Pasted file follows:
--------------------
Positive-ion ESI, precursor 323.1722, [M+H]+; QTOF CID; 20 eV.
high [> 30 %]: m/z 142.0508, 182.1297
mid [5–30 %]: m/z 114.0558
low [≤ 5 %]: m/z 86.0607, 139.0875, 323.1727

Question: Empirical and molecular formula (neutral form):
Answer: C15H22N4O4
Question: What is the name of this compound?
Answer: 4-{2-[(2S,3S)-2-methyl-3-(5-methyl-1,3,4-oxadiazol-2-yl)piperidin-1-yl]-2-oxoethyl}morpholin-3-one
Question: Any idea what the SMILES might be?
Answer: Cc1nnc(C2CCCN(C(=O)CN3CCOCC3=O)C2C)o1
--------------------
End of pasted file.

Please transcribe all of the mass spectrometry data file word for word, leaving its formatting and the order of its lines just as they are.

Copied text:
Positive-ion ESI, precursor 323.1722, [M+H]+; QTOF CID; 20 eV.
high [> 30 %]: m/z 142.0508, 182.1297
mid [5–30 %]: m/z 114.0558
low [≤ 5 %]: m/z 86.0607, 139.0875, 323.1727

Question: Empirical and molecular formula (neutral form):
Answer: C15H22N4O4
Question: What is the name of this compound?
Answer: 4-{2-[(2S,3S)-2-methyl-3-(5-methyl-1,3,4-oxadiazol-2-yl)piperidin-1-yl]-2-oxoethyl}morpholin-3-one
Question: Any idea what the SMILES might be?
Answer: Cc1nnc(C2CCCN(C(=O)CN3CCOCC3=O)C2C)o1